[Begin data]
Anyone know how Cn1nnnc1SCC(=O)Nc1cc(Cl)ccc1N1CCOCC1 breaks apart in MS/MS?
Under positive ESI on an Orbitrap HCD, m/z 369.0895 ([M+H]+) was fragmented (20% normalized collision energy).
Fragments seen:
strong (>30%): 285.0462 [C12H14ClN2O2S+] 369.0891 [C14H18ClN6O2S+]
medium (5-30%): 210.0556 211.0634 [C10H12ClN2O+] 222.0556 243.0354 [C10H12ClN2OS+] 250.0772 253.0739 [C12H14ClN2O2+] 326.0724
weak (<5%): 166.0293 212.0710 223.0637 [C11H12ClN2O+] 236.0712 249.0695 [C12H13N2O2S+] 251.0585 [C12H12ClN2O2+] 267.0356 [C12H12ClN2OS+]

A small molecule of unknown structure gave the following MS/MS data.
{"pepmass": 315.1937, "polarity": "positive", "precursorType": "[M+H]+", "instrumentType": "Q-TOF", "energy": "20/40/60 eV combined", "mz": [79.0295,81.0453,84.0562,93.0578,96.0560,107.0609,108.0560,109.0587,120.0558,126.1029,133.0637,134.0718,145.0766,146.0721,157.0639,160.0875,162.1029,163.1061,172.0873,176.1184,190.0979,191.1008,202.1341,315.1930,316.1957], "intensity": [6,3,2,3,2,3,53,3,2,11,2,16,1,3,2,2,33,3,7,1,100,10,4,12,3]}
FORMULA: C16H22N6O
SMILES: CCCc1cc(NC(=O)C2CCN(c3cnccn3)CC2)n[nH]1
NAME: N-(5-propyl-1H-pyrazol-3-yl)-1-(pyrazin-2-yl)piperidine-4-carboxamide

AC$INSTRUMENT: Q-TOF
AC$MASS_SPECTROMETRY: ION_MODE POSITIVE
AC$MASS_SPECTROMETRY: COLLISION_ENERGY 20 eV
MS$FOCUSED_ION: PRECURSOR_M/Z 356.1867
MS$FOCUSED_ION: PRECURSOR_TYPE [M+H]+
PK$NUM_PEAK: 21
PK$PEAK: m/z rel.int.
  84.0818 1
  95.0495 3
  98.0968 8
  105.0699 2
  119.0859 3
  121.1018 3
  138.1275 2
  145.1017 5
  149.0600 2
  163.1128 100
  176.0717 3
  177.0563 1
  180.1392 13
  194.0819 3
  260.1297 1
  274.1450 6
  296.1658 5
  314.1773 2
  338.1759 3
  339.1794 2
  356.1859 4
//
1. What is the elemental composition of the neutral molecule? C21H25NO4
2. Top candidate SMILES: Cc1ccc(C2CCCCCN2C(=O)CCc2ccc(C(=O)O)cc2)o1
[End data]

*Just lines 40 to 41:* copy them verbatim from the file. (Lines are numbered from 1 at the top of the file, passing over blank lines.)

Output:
//
1. What is the elemental composition of the neutral molecule? C21H25NO4